“Only five cents, you say? I think I will take a licorice, thank you.” I grabbed the treat from him, putting a single dollar in his scaly hand in return. I did it quickly, before he realized how little money he was charging for the four of us to have a treat, for me to find something I’d been missing for so long.
I put the red rope to my nose and inhaled deeply. Its scent was like a balm, soothing my mind and blocking out everything else. One thing I knew in this life: I wanted to eat this licorice. I wanted to savor it for as long as I could, enjoying every last gummy bit that stuck between my teeth.
“She can stay for just a bit if you like,” the shopkeeper said, pointing down a long, narrow tunnel that left the back of the store. His fingernails were long and black, and they actually looked more like claws or daggers, but I didn’t think anything of them. Was that tunnel always there? I thought. I hadn’t noticed it before if it was. I bent over to look down the tunnel; Daisy was at the end, asleep on a large, brightly colored floor pillow at the end. The tunnel led to a small room, perfect for little kids, but there was no way I would fit back there. She was smiling, at peace in her slumber.
I didn’t see anything wrong with leaving her there while I found a good place to walk away and eat my licorice. She was happy, and I knew better than to wake her from a nap. She could be a bear if she didn’t sleep enough. I had my red rope of licorice, my sister was taken care of; everything was great.
“Jimmy, Bryce, will you stay with your sister until she wakes up?” I asked, but my brothers were climbing through the tunnel before the last words of the sentence left my lips. I didn’t really have to ask; they just followed. They didn’t think it was weird, I thought. Why should I? They had both unwrapped their lollipops and were licking them in a comic way that only little kids can. The giant pillow had room for them all. I noticed a stack of books off to their left and a container filled with building blocks. It was a little kid paradise back there. Dad would be proud that I’d left them in such a wonderful place, he would. Besides, the boys would watch over Daisy. This is excellent, I thought.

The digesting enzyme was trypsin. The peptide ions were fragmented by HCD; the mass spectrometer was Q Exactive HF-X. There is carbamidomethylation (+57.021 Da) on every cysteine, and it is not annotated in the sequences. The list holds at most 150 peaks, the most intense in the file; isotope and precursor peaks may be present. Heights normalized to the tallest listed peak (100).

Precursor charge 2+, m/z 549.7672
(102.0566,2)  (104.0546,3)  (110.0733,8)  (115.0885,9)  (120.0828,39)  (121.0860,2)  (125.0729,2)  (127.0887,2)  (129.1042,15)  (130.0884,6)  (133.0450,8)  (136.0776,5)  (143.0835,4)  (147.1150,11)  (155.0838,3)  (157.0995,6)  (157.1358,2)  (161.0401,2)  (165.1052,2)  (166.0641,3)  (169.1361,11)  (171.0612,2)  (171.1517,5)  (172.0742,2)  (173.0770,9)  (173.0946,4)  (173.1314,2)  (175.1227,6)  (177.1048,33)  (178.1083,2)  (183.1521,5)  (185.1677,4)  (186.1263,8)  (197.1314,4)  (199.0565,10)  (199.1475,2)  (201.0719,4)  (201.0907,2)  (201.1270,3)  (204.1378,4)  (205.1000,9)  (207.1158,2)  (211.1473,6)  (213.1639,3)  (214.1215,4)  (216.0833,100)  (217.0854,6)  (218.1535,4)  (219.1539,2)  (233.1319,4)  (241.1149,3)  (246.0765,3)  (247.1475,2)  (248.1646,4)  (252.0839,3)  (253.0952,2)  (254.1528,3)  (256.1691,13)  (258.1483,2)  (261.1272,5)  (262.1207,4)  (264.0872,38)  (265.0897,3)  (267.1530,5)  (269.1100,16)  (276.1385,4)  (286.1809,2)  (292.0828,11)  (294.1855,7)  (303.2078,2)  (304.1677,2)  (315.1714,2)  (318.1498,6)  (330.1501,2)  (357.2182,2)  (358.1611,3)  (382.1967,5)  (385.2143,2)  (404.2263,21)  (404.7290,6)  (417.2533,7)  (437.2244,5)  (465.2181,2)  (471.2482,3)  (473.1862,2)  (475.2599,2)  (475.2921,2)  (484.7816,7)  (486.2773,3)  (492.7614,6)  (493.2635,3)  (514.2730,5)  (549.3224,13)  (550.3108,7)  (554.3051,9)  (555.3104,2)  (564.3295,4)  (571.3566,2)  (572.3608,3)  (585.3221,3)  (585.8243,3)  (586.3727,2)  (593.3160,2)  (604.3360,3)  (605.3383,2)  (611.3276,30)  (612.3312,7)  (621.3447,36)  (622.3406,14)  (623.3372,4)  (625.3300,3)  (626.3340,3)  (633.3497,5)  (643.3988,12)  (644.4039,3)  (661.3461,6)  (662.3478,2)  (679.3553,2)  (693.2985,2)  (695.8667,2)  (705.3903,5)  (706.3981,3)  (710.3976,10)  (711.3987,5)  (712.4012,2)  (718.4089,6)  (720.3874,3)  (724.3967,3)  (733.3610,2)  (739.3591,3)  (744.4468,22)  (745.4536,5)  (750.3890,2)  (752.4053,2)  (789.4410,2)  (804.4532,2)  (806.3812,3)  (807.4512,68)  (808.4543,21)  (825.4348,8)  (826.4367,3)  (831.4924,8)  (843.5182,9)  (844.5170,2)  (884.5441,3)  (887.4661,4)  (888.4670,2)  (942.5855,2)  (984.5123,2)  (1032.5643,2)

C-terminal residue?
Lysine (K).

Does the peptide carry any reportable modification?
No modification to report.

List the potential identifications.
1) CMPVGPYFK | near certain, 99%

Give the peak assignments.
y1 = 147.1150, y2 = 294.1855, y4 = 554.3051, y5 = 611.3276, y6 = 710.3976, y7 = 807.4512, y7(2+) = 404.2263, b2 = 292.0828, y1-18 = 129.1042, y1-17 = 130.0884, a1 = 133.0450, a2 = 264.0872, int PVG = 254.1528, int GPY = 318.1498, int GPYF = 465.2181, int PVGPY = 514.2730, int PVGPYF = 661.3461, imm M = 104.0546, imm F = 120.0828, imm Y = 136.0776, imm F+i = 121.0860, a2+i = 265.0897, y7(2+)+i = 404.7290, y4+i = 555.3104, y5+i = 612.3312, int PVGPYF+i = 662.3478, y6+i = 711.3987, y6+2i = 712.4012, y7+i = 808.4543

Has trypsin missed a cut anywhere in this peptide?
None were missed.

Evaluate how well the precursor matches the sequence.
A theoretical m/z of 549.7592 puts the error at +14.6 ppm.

“Go, find something that makes you happy, good ssssir,” the shopkeeper said, a thin black tongue snaking out between fangs as the ‘sir’ escaped his lips. I smiled, seeing him, but not really seeing him. I saw my candy, my well-deserved treat for being so responsible, such a good brother.
“I will, and thank you,” I said, walking out of the store, my steps light and joyful. I was going to find a shady tree in the grass, stare up at the clouds, daydream of my mother and I enjoying summer together, and eat. Nothing could be better. The bell above the door rang a perfect, golden note as I walked out of the shop and off into the warm afternoon. Its ring should have been an alarm to me, a wake-up, but nothing could change the determination the monster had set my mind to.
“Where are the little kids?” my father bellowed out, his booming voice breaking the peace I was enjoying. He leaned over me, shaking my shoulders, “Where are they? I can’t find them,” he said.
The clouds floated above me, forming a parade of elephants, rabbits, and fish that swam past me slowly. I don’t know how long I laid there, but I was not leaving, because I was not done with my licorice yet. I smacked his hand away from my shoulder, “Get off, I’m busy,” I said, moving my eyes from his face and back to the blue expanse above us.